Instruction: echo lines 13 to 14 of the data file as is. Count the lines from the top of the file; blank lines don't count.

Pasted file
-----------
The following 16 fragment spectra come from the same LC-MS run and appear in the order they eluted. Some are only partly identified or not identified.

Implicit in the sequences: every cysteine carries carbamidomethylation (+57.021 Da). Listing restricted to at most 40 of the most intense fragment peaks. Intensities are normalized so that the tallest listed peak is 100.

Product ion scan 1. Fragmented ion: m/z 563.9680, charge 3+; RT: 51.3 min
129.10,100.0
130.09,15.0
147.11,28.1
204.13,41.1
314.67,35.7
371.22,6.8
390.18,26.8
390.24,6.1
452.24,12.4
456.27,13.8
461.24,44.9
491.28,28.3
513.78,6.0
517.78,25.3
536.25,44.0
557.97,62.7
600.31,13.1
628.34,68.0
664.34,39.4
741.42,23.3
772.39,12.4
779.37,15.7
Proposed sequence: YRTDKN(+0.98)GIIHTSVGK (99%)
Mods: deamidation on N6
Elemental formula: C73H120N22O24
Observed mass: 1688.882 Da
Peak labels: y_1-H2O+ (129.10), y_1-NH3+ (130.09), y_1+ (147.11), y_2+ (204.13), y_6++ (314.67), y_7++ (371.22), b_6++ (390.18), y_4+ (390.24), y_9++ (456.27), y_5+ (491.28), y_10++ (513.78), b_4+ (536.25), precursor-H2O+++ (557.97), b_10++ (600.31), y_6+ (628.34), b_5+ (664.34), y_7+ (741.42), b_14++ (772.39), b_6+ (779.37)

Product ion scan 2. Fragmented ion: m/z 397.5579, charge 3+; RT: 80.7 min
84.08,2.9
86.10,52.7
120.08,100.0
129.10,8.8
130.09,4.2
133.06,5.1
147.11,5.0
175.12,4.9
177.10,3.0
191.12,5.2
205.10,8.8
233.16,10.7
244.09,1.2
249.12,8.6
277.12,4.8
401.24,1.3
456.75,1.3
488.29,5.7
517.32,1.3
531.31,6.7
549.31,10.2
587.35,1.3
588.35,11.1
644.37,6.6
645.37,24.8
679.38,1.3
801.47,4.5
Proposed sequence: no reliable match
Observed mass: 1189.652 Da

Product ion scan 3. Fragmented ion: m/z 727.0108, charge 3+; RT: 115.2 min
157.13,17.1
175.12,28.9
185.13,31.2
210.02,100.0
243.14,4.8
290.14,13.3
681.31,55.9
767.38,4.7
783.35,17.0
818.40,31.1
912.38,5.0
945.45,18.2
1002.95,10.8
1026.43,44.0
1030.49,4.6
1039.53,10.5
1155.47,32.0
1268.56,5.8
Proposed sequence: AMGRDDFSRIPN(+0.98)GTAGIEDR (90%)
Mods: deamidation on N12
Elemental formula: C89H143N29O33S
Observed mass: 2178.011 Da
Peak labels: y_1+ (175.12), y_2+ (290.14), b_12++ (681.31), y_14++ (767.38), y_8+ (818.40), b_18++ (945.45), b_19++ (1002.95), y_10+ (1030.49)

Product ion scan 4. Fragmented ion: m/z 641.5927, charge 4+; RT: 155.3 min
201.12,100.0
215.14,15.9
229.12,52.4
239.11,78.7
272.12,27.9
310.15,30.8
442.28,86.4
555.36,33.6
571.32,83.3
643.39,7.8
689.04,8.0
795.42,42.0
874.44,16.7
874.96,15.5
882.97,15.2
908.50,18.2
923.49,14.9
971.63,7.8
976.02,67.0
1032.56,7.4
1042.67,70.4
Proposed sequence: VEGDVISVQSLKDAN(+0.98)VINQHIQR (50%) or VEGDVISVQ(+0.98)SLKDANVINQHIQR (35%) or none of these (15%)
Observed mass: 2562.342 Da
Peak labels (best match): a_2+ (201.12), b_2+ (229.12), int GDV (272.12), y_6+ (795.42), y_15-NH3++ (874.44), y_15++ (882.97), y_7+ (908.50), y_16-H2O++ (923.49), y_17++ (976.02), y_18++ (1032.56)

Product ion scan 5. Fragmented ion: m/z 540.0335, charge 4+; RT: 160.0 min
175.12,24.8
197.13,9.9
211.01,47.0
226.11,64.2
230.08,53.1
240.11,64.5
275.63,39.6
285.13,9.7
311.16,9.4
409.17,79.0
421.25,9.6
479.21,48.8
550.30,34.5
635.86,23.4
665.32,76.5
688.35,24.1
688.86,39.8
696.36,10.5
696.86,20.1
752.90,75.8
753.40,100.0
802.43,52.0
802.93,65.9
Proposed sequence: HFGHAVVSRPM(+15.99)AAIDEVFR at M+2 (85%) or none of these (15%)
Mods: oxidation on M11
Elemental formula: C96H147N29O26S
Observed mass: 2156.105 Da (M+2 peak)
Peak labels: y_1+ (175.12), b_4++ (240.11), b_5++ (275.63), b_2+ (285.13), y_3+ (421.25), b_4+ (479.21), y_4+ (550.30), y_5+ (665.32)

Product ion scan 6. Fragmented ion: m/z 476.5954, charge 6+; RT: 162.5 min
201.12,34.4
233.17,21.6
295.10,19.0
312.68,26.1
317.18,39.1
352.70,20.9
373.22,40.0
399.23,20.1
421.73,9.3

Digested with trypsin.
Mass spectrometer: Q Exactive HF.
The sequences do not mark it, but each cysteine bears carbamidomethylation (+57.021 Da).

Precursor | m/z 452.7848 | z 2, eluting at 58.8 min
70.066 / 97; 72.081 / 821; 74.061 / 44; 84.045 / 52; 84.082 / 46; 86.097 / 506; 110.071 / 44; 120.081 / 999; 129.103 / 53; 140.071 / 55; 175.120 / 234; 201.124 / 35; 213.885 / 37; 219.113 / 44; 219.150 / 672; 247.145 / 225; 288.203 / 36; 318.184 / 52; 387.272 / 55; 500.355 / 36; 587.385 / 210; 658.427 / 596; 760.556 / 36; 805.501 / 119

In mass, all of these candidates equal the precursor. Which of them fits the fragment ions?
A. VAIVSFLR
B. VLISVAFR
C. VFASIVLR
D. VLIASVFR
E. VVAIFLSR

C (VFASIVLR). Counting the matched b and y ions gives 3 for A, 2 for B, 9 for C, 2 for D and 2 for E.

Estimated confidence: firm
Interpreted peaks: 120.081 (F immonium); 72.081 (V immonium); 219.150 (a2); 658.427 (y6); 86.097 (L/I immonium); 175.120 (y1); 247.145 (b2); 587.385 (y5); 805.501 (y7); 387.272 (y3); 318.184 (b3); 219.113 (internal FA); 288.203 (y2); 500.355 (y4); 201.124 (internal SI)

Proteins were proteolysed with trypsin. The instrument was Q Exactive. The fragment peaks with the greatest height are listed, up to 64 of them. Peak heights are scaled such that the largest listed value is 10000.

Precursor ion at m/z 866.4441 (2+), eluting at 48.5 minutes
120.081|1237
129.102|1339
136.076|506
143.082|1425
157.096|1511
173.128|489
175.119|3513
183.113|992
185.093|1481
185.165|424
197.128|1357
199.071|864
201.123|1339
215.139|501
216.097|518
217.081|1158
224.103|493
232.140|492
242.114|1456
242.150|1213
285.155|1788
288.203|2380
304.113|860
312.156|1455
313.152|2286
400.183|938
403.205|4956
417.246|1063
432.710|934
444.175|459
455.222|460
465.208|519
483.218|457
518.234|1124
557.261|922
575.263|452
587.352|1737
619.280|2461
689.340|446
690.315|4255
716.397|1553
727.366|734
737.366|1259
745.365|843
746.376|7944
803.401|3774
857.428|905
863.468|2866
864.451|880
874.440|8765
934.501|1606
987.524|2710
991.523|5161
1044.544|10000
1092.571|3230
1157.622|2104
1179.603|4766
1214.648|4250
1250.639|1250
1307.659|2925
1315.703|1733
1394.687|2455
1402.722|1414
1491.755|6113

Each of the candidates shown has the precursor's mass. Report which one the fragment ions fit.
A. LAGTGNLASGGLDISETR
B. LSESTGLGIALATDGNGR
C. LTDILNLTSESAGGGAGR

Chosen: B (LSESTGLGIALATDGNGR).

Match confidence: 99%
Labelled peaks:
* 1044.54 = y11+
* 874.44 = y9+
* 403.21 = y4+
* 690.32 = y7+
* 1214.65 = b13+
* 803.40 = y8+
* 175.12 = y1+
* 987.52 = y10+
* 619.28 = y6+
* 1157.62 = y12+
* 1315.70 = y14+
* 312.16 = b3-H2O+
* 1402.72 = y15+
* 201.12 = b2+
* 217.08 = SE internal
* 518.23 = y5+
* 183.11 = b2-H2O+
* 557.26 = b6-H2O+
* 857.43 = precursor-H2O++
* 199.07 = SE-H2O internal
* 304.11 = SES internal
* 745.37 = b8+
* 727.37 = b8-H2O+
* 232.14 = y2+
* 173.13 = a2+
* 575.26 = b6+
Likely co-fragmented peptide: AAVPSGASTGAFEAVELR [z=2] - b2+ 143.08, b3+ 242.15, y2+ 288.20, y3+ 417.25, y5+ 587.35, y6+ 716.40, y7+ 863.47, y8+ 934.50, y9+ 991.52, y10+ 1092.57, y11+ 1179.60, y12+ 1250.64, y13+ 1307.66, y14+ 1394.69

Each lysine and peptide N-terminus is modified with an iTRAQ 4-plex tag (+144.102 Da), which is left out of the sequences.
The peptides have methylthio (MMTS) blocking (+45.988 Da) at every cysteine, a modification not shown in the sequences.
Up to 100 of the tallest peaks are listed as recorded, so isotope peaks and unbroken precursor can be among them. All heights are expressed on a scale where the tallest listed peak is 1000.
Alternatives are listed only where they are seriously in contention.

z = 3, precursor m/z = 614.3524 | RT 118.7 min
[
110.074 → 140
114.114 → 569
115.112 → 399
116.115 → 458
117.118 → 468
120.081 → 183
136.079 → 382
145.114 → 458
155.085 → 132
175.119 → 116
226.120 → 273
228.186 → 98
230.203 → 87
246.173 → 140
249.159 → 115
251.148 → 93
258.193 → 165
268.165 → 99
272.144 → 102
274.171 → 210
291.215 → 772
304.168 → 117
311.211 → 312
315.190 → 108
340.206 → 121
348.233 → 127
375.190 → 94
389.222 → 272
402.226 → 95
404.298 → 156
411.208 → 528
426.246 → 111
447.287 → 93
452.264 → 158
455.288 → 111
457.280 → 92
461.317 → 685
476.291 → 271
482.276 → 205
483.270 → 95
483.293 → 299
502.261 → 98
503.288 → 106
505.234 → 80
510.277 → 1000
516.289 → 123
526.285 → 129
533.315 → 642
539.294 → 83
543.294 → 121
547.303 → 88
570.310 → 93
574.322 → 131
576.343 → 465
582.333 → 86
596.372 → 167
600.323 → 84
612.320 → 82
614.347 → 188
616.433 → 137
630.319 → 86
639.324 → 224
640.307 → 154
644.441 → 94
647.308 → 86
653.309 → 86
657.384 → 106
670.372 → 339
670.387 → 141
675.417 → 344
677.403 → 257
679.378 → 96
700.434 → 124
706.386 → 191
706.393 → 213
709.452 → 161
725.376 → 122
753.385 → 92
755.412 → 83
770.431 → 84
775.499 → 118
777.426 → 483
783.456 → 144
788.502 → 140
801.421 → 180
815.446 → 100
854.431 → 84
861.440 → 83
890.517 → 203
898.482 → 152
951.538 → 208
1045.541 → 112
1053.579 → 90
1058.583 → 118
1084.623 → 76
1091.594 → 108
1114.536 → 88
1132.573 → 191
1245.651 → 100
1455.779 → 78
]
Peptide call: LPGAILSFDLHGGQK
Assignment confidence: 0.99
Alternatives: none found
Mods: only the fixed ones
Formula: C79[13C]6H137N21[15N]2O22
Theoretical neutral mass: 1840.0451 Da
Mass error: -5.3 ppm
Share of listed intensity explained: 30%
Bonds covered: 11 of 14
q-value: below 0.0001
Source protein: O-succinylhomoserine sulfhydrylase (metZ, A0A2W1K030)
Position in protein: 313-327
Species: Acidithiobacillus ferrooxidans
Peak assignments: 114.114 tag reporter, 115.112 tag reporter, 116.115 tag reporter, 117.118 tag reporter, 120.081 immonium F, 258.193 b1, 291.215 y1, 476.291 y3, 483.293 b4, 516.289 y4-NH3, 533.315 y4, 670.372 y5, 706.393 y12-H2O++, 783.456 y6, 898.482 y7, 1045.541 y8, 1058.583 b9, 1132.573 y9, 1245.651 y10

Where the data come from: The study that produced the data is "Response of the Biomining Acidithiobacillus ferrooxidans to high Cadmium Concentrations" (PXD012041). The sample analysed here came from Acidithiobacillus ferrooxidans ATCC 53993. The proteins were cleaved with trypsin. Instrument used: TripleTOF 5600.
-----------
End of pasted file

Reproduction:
456.27,13.8
461.24,44.9